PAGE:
Issues around health and wellbeing can place limits on one’s achievements, not only in music performance, but in other aspects of everyday life too. At Royal Birmingham Conservatoire we have the support you need to engage healthily with your university life and unlock your full potential.
Feel good and achieve more
Life as a musician can be both mentally and physically challenging, so looking after your mental health and emotional wellbeing is important. Making simple changes to how you live can improve your professional life as well as your personal one.
When asked about recent changes in the musicians’ world, Associate Head of Strings, Nick Stringfellow, says that “The 21st century musicians have to be versatile – they have to be entrepreneurs and equipped with portfolio careers, often being prepared to be manager, producer and artistic director of their own ventures. At the Conservatoire we provide specialist training to encourage students to fully develop their potential and embrace creativity, ambitious projects and off-centre ideas”.
Topics around wellbeing have been introduced in classes across all departments for the past few years and the type of wellbeing classes offered to students are constantly changed so that they are relevant to today’s ever-changing climate. Organised practice and preparation with the right mind-set is so important especially when practice time is limited. Head of Brass, Amos Miller, proudly promotes the importance of wellbeing in his classes by covering topics such as:
- Time management
- How to practise productively
- Breathing, both for playing and as a tool for relaxation
- Breakfast (it IS important)
- The relationship between posture and morale
- Visualisation, including discussions of developing imagery skills and mental rehearsal
- The concept of finding new ‘good’ habits in playing, as opposed to stopping ‘bad’ habits
- ‘Self- talk' - how we speak to ourselves before, during and after playing
Practise the pressure
We were the first Conservatoire in the UK to introduce a Performance Coaching and Mentoring programme, which borrows and adapts ideas used in sport psychology and the mental pressures it embraces. Led by Max Garrard, the programme is aimed at training students to manage their thought processes, both in the build-up to, and during performances.
Through individually tailored sessions and opportunities to perform in group situations, students can begin to understand why they feel anxious about performing. They can learn how to deal with feelings of anxiety in a positive way, so that they can perform at their best under pressure. These group sessions are a unique opportunity to ‘practise the pressure’, share ideas, offer feedback and become part of a supportive team of performers, all without being assessed!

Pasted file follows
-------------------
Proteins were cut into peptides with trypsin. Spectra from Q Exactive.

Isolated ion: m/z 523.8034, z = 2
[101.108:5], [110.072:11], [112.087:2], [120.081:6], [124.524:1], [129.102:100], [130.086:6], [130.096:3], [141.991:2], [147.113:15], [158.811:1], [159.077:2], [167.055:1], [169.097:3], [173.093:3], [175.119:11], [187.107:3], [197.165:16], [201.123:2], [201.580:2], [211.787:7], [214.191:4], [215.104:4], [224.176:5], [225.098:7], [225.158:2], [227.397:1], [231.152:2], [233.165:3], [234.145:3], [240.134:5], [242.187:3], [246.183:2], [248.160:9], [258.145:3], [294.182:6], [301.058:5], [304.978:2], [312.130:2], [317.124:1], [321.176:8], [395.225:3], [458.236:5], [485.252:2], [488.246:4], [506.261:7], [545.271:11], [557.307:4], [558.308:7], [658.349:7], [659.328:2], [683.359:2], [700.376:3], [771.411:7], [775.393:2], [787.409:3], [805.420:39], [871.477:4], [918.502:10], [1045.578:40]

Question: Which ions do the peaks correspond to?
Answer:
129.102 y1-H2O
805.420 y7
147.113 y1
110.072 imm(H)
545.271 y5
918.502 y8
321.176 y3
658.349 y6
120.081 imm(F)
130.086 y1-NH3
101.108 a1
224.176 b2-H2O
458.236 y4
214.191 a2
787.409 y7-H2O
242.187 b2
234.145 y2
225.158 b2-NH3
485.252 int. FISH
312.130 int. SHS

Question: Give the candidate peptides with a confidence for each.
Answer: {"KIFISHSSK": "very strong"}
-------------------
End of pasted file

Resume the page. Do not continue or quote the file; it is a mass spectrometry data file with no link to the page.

Feel more comfortable in your own body with the Alexander Technique
‘If you stop the wrong thing, the right thing does itself’ – this is an idea by F.M. Alexander that goes back many centuries. RBC is committed to supporting your progress at the Conservatoire through the Alexander Technique, which focuses on practical means for personal change. You’ll be provided with a firm grounding in the principles of this technique to help improve vocal and instrumental skills and prevent problems in performance. By increasing awareness of how you use your body, you will learn fundamental skills which can significantly enhance performance (of any task, not just musical ones!).
You're not alone
Our own doubts and fears can easily overcome us and can quickly become an obstacle for performers at all levels, but you don’t have to get to crisis point before you talk to us. Whether it is public exposure that you are anxious about, technical difficulties that you are struggling with, or you have a matter in your private life that is getting in the way of enjoying life at university, there’s a solution to every problem. With appropriate advice and support, many problems are not only treatable, but preventable.
Our Mental health and wellbeing programmes are free and accessible to anyone, whether you are thinking about applying to the Conservatoire, in the process of applying or currently studying here. In addition to Birmingham City University wellbeing support services, RBC has its own bespoke classes and events - Yoga for the Vocal Faculty, Pilates for Woodwind and mindfulness classes are just a few activities where students can work towards becoming happier musicians.
Associate Head of Strings, Nick Stringfellow’s, advises not to measure yourself against others, but see your career at the Conservatoire as an opportunity to experiment, develop and establish you as a musician.
“We want all of our students to make a difference, and be the shakers and movers in the music profession” Head of Strings, Dr Louise Lansdown.